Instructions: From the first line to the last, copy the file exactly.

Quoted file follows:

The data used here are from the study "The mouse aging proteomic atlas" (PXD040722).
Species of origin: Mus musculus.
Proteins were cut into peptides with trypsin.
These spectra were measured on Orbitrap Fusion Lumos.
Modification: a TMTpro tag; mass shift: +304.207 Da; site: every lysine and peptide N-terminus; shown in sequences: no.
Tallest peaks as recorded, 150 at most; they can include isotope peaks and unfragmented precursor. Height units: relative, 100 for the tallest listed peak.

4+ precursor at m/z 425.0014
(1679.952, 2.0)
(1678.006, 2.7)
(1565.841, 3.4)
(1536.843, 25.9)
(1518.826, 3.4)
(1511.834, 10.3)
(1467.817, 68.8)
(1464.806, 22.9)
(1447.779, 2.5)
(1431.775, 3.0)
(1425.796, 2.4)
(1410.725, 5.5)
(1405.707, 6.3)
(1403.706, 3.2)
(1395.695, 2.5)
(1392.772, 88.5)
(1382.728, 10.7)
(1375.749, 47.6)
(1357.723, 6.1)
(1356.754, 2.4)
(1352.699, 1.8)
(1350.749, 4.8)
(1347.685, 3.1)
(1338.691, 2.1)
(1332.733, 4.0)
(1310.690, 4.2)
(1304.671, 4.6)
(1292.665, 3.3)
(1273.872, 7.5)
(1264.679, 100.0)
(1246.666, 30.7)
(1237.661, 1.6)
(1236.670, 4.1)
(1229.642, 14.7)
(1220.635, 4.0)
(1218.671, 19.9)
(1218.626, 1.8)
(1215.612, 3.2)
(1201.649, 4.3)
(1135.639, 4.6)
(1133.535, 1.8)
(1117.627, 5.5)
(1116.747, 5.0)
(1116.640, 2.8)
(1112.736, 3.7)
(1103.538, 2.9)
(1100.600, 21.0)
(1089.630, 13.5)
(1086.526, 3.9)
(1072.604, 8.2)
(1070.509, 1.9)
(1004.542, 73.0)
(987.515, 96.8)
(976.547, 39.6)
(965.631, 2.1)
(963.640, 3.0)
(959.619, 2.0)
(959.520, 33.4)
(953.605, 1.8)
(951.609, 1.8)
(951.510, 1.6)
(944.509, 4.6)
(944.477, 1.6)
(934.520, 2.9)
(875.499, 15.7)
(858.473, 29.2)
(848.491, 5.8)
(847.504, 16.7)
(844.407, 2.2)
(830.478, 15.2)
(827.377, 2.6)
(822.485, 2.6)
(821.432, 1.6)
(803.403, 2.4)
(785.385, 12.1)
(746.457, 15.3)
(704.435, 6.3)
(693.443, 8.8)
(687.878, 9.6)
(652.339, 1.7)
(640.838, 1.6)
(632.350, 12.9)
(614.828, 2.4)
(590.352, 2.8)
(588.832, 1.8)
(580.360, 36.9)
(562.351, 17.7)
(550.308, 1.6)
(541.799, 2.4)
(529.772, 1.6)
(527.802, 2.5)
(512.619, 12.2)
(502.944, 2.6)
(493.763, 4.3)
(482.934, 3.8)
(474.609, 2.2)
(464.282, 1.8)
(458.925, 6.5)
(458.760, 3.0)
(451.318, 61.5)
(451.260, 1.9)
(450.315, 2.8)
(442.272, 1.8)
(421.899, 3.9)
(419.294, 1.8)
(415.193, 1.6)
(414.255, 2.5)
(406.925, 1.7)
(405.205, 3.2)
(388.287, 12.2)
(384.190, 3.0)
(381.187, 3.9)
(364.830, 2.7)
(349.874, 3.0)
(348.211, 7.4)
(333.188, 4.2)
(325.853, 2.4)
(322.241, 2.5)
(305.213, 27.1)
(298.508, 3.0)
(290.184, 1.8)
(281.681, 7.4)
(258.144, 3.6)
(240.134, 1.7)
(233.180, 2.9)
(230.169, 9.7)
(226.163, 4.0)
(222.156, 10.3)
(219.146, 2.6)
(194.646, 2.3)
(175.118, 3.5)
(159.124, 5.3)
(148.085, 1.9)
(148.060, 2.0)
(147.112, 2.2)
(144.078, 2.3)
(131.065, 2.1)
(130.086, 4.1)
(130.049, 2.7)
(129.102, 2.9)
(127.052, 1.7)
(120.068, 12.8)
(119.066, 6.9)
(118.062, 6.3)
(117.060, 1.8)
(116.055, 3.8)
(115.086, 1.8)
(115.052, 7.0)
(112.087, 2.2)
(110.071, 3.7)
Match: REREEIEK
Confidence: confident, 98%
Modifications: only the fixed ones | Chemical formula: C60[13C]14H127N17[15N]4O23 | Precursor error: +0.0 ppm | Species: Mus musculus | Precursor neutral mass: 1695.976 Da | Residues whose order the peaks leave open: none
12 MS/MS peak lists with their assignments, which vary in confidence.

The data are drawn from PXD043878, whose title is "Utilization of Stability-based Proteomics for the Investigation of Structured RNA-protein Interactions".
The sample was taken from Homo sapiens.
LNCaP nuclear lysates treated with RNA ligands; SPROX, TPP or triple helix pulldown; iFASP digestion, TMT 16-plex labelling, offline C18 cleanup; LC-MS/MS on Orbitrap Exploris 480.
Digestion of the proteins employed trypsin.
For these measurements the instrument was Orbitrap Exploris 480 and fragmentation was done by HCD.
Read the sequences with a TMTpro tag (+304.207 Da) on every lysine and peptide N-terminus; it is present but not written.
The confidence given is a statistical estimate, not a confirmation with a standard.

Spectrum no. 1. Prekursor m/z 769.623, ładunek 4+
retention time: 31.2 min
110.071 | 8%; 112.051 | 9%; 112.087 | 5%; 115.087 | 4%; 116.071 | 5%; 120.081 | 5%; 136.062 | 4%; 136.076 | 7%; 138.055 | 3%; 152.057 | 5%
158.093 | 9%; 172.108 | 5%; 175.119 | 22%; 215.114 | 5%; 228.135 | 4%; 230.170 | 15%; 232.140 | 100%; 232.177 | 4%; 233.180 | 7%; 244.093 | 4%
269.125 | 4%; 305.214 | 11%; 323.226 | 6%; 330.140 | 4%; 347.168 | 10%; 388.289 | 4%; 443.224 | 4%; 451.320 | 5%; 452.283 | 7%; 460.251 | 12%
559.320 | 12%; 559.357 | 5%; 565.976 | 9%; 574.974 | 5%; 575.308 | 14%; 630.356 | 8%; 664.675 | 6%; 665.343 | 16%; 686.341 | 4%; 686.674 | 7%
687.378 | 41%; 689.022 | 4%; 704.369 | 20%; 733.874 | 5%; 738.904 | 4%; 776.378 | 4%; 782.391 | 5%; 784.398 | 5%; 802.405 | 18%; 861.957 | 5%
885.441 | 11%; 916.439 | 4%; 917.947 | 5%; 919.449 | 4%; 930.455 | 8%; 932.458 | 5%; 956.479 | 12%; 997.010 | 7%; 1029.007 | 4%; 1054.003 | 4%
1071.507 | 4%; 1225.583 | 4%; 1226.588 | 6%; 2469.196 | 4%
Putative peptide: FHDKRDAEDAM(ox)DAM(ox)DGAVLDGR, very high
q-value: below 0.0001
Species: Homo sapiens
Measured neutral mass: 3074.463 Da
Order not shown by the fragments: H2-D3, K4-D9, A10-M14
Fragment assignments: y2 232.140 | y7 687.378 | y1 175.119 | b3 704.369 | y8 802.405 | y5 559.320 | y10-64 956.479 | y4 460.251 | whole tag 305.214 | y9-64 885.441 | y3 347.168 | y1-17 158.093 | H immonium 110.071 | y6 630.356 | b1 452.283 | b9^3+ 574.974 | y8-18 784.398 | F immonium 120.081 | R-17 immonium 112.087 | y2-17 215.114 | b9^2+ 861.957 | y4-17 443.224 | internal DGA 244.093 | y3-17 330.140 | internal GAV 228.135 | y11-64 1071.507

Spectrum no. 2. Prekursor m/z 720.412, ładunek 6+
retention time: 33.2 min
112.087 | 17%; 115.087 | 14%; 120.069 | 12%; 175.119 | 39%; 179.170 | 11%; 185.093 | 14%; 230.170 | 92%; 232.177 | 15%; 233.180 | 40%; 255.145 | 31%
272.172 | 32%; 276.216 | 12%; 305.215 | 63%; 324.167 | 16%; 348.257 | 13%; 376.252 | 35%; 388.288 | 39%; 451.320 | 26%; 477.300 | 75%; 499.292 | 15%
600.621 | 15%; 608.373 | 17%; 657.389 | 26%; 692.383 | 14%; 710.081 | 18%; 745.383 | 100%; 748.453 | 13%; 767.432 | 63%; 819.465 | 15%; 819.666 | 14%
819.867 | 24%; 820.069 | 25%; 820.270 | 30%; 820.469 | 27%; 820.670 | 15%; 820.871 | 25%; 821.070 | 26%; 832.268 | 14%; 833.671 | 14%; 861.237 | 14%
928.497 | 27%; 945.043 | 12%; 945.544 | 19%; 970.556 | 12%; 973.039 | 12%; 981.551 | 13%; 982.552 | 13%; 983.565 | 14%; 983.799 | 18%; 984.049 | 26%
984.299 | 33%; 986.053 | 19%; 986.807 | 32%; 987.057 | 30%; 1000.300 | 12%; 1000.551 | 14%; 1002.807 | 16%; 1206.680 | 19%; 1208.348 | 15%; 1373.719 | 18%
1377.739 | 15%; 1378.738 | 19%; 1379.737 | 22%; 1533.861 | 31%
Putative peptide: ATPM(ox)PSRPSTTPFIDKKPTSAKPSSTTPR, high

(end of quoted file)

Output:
The data used here are from the study "The mouse aging proteomic atlas" (PXD040722).
Species of origin: Mus musculus.
Proteins were cut into peptides with trypsin.
These spectra were measured on Orbitrap Fusion Lumos.
Modification: a TMTpro tag; mass shift: +304.207 Da; site: every lysine and peptide N-terminus; shown in sequences: no.
Tallest peaks as recorded, 150 at most; they can include isotope peaks and unfragmented precursor. Height units: relative, 100 for the tallest listed peak.

4+ precursor at m/z 425.0014
(1679.952, 2.0)
(1678.006, 2.7)
(1565.841, 3.4)
(1536.843, 25.9)
(1518.826, 3.4)
(1511.834, 10.3)
(1467.817, 68.8)
(1464.806, 22.9)
(1447.779, 2.5)
(1431.775, 3.0)
(1425.796, 2.4)
(1410.725, 5.5)
(1405.707, 6.3)
(1403.706, 3.2)
(1395.695, 2.5)
(1392.772, 88.5)
(1382.728, 10.7)
(1375.749, 47.6)
(1357.723, 6.1)
(1356.754, 2.4)
(1352.699, 1.8)
(1350.749, 4.8)
(1347.685, 3.1)
(1338.691, 2.1)
(1332.733, 4.0)
(1310.690, 4.2)
(1304.671, 4.6)
(1292.665, 3.3)
(1273.872, 7.5)
(1264.679, 100.0)
(1246.666, 30.7)
(1237.661, 1.6)
(1236.670, 4.1)
(1229.642, 14.7)
(1220.635, 4.0)
(1218.671, 19.9)
(1218.626, 1.8)
(1215.612, 3.2)
(1201.649, 4.3)
(1135.639, 4.6)
(1133.535, 1.8)
(1117.627, 5.5)
(1116.747, 5.0)
(1116.640, 2.8)
(1112.736, 3.7)
(1103.538, 2.9)
(1100.600, 21.0)
(1089.630, 13.5)
(1086.526, 3.9)
(1072.604, 8.2)
(1070.509, 1.9)
(1004.542, 73.0)
(987.515, 96.8)
(976.547, 39.6)
(965.631, 2.1)
(963.640, 3.0)
(959.619, 2.0)
(959.520, 33.4)
(953.605, 1.8)
(951.609, 1.8)
(951.510, 1.6)
(944.509, 4.6)
(944.477, 1.6)
(934.520, 2.9)
(875.499, 15.7)
(858.473, 29.2)
(848.491, 5.8)
(847.504, 16.7)
(844.407, 2.2)
(830.478, 15.2)
(827.377, 2.6)
(822.485, 2.6)
(821.432, 1.6)
(803.403, 2.4)
(785.385, 12.1)
(746.457, 15.3)
(704.435, 6.3)
(693.443, 8.8)
(687.878, 9.6)
(652.339, 1.7)
(640.838, 1.6)
(632.350, 12.9)
(614.828, 2.4)
(590.352, 2.8)
(588.832, 1.8)
(580.360, 36.9)
(562.351, 17.7)
(550.308, 1.6)
(541.799, 2.4)
(529.772, 1.6)
(527.802, 2.5)
(512.619, 12.2)
(502.944, 2.6)
(493.763, 4.3)
(482.934, 3.8)
(474.609, 2.2)
(464.282, 1.8)
(458.925, 6.5)
(458.760, 3.0)
(451.318, 61.5)
(451.260, 1.9)
(450.315, 2.8)
(442.272, 1.8)
(421.899, 3.9)
(419.294, 1.8)
(415.193, 1.6)
(414.255, 2.5)
(406.925, 1.7)
(405.205, 3.2)
(388.287, 12.2)
(384.190, 3.0)
(381.187, 3.9)
(364.830, 2.7)
(349.874, 3.0)
(348.211, 7.4)
(333.188, 4.2)
(325.853, 2.4)
(322.241, 2.5)
(305.213, 27.1)
(298.508, 3.0)
(290.184, 1.8)
(281.681, 7.4)
(258.144, 3.6)
(240.134, 1.7)
(233.180, 2.9)
(230.169, 9.7)
(226.163, 4.0)
(222.156, 10.3)
(219.146, 2.6)
(194.646, 2.3)
(175.118, 3.5)
(159.124, 5.3)
(148.085, 1.9)
(148.060, 2.0)
(147.112, 2.2)
(144.078, 2.3)
(131.065, 2.1)
(130.086, 4.1)
(130.049, 2.7)
(129.102, 2.9)
(127.052, 1.7)
(120.068, 12.8)
(119.066, 6.9)
(118.062, 6.3)
(117.060, 1.8)
(116.055, 3.8)
(115.086, 1.8)
(115.052, 7.0)
(112.087, 2.2)
(110.071, 3.7)
Match: REREEIEK
Confidence: confident, 98%
Modifications: only the fixed ones | Chemical formula: C60[13C]14H127N17[15N]4O23 | Precursor error: +0.0 ppm | Species: Mus musculus | Precursor neutral mass: 1695.976 Da | Residues whose order the peaks leave open: none
12 MS/MS peak lists with their assignments, which vary in confidence.

The data are drawn from PXD043878, whose title is "Utilization of Stability-based Proteomics for the Investigation of Structured RNA-protein Interactions".
The sample was taken from Homo sapiens.
LNCaP nuclear lysates treated with RNA ligands; SPROX, TPP or triple helix pulldown; iFASP digestion, TMT 16-plex labelling, offline C18 cleanup; LC-MS/MS on Orbitrap Exploris 480.
Digestion of the proteins employed trypsin.
For these measurements the instrument was Orbitrap Exploris 480 and fragmentation was done by HCD.
Read the sequences with a TMTpro tag (+304.207 Da) on every lysine and peptide N-terminus; it is present but not written.
The confidence given is a statistical estimate, not a confirmation with a standard.

Spectrum no. 1. Prekursor m/z 769.623, ładunek 4+
retention time: 31.2 min
110.071 | 8%; 112.051 | 9%; 112.087 | 5%; 115.087 | 4%; 116.071 | 5%; 120.081 | 5%; 136.062 | 4%; 136.076 | 7%; 138.055 | 3%; 152.057 | 5%
158.093 | 9%; 172.108 | 5%; 175.119 | 22%; 215.114 | 5%; 228.135 | 4%; 230.170 | 15%; 232.140 | 100%; 232.177 | 4%; 233.180 | 7%; 244.093 | 4%
269.125 | 4%; 305.214 | 11%; 323.226 | 6%; 330.140 | 4%; 347.168 | 10%; 388.289 | 4%; 443.224 | 4%; 451.320 | 5%; 452.283 | 7%; 460.251 | 12%
559.320 | 12%; 559.357 | 5%; 565.976 | 9%; 574.974 | 5%; 575.308 | 14%; 630.356 | 8%; 664.675 | 6%; 665.343 | 16%; 686.341 | 4%; 686.674 | 7%
687.378 | 41%; 689.022 | 4%; 704.369 | 20%; 733.874 | 5%; 738.904 | 4%; 776.378 | 4%; 782.391 | 5%; 784.398 | 5%; 802.405 | 18%; 861.957 | 5%
885.441 | 11%; 916.439 | 4%; 917.947 | 5%; 919.449 | 4%; 930.455 | 8%; 932.458 | 5%; 956.479 | 12%; 997.010 | 7%; 1029.007 | 4%; 1054.003 | 4%
1071.507 | 4%; 1225.583 | 4%; 1226.588 | 6%; 2469.196 | 4%
Putative peptide: FHDKRDAEDAM(ox)DAM(ox)DGAVLDGR, very high
q-value: below 0.0001
Species: Homo sapiens
Measured neutral mass: 3074.463 Da
Order not shown by the fragments: H2-D3, K4-D9, A10-M14
Fragment assignments: y2 232.140 | y7 687.378 | y1 175.119 | b3 704.369 | y8 802.405 | y5 559.320 | y10-64 956.479 | y4 460.251 | whole tag 305.214 | y9-64 885.441 | y3 347.168 | y1-17 158.093 | H immonium 110.071 | y6 630.356 | b1 452.283 | b9^3+ 574.974 | y8-18 784.398 | F immonium 120.081 | R-17 immonium 112.087 | y2-17 215.114 | b9^2+ 861.957 | y4-17 443.224 | internal DGA 244.093 | y3-17 330.140 | internal GAV 228.135 | y11-64 1071.507

Spectrum no. 2. Prekursor m/z 720.412, ładunek 6+
retention time: 33.2 min
112.087 | 17%; 115.087 | 14%; 120.069 | 12%; 175.119 | 39%; 179.170 | 11%; 185.093 | 14%; 230.170 | 92%; 232.177 | 15%; 233.180 | 40%; 255.145 | 31%
272.172 | 32%; 276.216 | 12%; 305.215 | 63%; 324.167 | 16%; 348.257 | 13%; 376.252 | 35%; 388.288 | 39%; 451.320 | 26%; 477.300 | 75%; 499.292 | 15%
600.621 | 15%; 608.373 | 17%; 657.389 | 26%; 692.383 | 14%; 710.081 | 18%; 745.383 | 100%; 748.453 | 13%; 767.432 | 63%; 819.465 | 15%; 819.666 | 14%
819.867 | 24%; 820.069 | 25%; 820.270 | 30%; 820.469 | 27%; 820.670 | 15%; 820.871 | 25%; 821.070 | 26%; 832.268 | 14%; 833.671 | 14%; 861.237 | 14%
928.497 | 27%; 945.043 | 12%; 945.544 | 19%; 970.556 | 12%; 973.039 | 12%; 981.551 | 13%; 982.552 | 13%; 983.565 | 14%; 983.799 | 18%; 984.049 | 26%
984.299 | 33%; 986.053 | 19%; 986.807 | 32%; 987.057 | 30%; 1000.300 | 12%; 1000.551 | 14%; 1002.807 | 16%; 1206.680 | 19%; 1208.348 | 15%; 1373.719 | 18%
1377.739 | 15%; 1378.738 | 19%; 1379.737 | 22%; 1533.861 | 31%
Putative peptide: ATPM(ox)PSRPSTTPFIDKKPTSAKPSSTTPR, high